Examining the Cultural Appropriateness of Advance Care Planning Tools for Adolescents and Young Adults With Cancer: An Example of Cross-Cultural Adaptation of the Voicing My CHOiCES Tool

Document Type

Journal Article

Publication Date



Current problems in cancer








Adolescents and young adults; Advance care planning; Cancer; Communication; End of life; Palliative care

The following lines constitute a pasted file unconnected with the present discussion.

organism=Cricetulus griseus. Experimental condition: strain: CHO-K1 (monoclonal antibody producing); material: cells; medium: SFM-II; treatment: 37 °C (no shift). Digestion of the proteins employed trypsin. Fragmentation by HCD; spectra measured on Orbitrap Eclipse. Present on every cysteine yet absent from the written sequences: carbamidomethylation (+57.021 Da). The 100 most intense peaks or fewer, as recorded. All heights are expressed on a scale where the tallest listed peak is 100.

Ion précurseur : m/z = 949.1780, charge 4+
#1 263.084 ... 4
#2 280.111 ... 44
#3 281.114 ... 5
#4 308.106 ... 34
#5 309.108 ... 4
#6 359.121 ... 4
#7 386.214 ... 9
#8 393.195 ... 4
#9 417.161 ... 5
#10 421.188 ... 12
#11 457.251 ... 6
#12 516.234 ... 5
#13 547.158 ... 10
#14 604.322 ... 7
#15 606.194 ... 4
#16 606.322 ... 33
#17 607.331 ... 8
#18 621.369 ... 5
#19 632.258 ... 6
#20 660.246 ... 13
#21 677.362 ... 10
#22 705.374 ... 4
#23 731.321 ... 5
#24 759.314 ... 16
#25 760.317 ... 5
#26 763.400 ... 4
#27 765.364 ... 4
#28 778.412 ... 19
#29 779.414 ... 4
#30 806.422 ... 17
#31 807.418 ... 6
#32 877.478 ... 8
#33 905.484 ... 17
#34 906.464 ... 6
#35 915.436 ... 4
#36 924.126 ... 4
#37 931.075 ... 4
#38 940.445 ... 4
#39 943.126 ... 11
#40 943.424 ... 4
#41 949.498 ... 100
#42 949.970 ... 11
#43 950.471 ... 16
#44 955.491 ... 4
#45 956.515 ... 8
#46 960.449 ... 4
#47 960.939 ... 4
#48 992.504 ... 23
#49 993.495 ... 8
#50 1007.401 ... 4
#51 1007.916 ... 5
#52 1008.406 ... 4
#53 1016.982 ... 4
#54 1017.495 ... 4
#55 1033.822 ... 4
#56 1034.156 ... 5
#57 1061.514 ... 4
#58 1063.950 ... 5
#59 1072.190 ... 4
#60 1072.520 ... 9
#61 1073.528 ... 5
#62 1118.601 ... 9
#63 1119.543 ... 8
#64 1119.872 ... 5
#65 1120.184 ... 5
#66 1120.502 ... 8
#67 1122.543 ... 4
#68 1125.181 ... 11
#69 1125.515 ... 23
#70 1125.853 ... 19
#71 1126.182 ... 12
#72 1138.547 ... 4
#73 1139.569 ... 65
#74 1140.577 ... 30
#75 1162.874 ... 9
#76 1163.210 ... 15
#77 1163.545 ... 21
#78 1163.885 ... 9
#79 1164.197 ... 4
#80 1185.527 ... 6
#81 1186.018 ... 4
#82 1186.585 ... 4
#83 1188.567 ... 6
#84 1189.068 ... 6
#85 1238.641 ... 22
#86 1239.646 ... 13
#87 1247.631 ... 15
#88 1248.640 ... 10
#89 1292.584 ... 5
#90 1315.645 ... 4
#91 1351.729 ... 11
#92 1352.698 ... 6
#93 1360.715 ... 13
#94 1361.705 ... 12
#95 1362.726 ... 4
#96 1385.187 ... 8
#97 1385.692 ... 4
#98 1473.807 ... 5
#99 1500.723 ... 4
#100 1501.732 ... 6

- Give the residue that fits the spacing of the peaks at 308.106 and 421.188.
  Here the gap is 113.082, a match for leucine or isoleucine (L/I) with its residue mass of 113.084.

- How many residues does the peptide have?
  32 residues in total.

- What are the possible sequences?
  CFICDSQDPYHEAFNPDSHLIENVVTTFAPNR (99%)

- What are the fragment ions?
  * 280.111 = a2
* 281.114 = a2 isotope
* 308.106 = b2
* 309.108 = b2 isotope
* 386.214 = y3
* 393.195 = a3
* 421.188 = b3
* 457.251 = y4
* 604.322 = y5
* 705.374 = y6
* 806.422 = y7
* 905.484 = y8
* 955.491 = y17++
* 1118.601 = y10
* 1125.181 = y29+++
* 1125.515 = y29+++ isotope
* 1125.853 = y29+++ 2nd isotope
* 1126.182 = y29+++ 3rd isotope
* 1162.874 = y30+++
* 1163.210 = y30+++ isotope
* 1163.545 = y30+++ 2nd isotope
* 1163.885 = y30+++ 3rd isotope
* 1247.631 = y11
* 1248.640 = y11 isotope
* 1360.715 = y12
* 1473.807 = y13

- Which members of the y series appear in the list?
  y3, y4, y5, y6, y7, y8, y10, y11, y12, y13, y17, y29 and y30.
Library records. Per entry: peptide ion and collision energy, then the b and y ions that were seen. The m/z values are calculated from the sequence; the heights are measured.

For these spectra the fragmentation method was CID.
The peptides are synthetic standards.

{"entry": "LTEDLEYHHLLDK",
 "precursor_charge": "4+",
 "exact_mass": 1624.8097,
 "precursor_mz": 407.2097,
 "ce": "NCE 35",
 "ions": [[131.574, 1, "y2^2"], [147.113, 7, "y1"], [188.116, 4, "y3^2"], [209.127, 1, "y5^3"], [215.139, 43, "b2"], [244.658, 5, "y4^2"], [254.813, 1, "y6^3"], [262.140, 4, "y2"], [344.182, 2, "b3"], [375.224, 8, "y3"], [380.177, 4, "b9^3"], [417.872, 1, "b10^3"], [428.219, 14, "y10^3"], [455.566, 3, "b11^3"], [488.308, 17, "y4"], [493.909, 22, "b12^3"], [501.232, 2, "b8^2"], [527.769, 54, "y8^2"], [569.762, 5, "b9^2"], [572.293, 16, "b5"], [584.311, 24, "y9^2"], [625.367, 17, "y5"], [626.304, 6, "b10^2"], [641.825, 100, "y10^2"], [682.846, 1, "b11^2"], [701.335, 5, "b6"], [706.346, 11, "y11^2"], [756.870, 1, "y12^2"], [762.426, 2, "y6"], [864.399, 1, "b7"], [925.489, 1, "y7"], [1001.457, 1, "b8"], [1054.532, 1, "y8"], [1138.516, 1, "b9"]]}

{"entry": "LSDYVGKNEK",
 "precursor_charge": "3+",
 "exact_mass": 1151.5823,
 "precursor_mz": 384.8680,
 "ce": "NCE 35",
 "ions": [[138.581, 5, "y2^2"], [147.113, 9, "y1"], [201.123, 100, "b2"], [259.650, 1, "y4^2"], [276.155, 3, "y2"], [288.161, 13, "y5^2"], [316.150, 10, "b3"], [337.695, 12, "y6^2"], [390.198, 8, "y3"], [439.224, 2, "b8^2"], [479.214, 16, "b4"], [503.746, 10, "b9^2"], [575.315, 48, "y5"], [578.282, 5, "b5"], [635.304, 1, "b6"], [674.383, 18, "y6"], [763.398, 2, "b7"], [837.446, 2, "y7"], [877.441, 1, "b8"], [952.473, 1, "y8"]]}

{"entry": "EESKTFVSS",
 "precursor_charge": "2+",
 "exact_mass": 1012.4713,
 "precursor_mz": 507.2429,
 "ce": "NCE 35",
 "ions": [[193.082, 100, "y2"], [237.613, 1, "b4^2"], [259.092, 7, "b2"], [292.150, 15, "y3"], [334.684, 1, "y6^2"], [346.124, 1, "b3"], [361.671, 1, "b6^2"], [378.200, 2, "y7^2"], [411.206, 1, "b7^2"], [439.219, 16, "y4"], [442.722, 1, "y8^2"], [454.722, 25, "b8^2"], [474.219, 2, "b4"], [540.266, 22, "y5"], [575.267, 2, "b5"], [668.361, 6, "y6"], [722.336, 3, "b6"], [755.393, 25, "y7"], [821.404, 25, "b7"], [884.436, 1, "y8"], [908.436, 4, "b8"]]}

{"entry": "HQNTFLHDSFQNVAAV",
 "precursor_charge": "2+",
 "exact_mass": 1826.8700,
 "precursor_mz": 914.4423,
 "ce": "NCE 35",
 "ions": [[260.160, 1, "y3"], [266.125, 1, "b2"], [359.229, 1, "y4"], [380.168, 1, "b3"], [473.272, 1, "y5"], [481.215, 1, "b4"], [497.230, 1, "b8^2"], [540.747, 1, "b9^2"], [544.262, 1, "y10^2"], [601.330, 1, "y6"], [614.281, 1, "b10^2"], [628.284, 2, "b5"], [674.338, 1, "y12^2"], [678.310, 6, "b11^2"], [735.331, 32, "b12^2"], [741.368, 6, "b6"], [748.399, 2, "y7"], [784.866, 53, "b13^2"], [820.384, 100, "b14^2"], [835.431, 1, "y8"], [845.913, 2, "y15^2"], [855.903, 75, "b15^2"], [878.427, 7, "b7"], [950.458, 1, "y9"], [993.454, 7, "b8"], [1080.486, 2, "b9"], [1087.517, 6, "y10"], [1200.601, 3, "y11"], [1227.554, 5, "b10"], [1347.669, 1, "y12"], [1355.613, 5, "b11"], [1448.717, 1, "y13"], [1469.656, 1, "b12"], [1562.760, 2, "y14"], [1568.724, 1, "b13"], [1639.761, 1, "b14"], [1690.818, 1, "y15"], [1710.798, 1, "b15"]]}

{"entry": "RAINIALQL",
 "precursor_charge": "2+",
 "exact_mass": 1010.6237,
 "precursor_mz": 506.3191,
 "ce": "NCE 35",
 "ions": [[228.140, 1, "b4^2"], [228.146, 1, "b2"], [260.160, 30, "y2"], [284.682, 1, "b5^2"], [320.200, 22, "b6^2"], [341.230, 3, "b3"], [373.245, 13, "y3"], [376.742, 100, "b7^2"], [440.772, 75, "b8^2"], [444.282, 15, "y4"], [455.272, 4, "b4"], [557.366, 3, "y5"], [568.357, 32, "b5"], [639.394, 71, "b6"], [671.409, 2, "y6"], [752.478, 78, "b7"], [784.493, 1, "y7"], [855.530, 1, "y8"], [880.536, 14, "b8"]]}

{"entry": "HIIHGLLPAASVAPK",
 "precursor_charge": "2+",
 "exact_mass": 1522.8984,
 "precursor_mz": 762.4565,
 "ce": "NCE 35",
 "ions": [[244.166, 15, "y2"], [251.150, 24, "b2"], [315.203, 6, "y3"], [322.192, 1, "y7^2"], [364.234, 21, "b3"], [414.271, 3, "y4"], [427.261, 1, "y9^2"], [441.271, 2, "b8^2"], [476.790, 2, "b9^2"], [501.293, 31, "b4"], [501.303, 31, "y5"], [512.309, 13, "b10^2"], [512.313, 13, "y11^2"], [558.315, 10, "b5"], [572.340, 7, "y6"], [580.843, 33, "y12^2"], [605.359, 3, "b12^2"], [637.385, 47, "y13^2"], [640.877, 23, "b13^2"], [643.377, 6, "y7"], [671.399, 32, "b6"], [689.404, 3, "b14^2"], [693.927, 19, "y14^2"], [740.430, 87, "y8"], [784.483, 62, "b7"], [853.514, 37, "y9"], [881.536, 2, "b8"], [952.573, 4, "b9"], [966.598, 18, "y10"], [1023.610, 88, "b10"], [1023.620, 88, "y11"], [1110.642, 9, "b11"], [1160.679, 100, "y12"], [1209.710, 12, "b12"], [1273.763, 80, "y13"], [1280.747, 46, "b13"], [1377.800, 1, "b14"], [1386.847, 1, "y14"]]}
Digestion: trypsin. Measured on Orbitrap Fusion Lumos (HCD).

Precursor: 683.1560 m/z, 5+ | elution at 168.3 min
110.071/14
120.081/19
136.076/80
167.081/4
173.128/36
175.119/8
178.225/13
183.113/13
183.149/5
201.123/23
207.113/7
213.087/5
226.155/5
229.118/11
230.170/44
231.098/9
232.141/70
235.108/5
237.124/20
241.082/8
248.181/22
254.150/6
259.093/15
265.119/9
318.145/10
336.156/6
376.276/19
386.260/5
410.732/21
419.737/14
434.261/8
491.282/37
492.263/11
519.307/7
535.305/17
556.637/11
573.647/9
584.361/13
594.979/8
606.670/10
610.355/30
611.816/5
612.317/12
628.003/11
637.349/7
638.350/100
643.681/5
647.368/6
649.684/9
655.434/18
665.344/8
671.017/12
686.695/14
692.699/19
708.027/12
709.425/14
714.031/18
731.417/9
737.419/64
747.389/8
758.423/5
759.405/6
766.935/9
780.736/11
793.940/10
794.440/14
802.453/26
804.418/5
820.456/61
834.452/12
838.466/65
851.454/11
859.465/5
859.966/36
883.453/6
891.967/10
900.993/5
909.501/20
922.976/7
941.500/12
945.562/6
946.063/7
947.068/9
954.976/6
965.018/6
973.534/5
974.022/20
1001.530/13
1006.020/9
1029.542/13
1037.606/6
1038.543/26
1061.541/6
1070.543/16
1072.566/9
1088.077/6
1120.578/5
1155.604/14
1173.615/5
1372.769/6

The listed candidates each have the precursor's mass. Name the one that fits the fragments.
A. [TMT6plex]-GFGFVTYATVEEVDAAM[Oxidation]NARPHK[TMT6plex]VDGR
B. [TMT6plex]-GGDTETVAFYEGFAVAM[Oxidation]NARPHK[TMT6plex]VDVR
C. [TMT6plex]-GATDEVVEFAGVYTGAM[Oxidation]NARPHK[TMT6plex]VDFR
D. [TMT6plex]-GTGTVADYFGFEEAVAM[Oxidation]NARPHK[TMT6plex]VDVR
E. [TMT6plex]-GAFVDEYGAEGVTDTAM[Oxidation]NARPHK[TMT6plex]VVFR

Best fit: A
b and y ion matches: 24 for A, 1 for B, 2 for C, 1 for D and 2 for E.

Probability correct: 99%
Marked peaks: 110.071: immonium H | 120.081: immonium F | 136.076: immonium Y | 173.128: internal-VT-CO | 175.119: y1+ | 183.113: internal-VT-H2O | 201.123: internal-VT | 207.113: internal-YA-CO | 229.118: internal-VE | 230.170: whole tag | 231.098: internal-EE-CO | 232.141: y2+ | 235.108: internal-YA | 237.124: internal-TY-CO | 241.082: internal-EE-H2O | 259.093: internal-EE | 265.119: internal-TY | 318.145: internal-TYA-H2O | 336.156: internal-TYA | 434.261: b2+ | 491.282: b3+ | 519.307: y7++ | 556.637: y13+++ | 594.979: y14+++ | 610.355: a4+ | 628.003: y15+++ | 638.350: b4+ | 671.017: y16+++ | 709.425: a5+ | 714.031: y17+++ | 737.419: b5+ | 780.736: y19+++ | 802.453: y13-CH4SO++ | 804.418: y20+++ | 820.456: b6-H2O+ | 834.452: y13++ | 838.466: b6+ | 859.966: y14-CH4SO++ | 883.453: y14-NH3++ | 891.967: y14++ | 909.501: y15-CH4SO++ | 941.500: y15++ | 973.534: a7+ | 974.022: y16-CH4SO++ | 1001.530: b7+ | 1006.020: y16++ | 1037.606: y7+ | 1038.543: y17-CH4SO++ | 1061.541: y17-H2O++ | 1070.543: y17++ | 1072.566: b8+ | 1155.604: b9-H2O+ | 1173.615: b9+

Advance care planning (ACP) is crucial in supporting optimal, patient-centered care for adolescents and young adults (AYAs) with life-limiting illnesses and can reduce unwanted outcomes at end-of-life. While several ACP tools and interventions have been designed for AYAs, most of these were developed in the United States of America (USA). This paper describes a study designed to adapt the AYA ACP tool, Voicing My CHOiCES (VMC), for the Australian population. A 2-stage mixed methods approach was used. Stage 1 involved a multiperspective interview to determine changes for the new Australian VMC. Participants were AYAs between the ages of 15 to 25, healthcare professionals, and parents. For each section, participants responded to questions targeting the helpfulness and usefulness of the items as well as open-ended questions about any suggested content or formatting changes. Stage 2 used think-aloud interviews asking AYA cancer patients and survivors aged between 15 and 39 years to respond to proposed changes for the Australian VMC. Stage 1 participants suggested changes to all pages of VMC, with proposed changes being based around language, content, and format. Stage 2 participants qualitatively confirmed the acceptability of these changes. Our data suggests that even between similar Western cultures, significant adaptations can be made to make ACP tools more culturally appropriate. More research is needed to further adapt ACP tools like VMC for culturally and linguistically diverse groups and to ensure these tools can be accessed by all AYAs with life-limiting illness.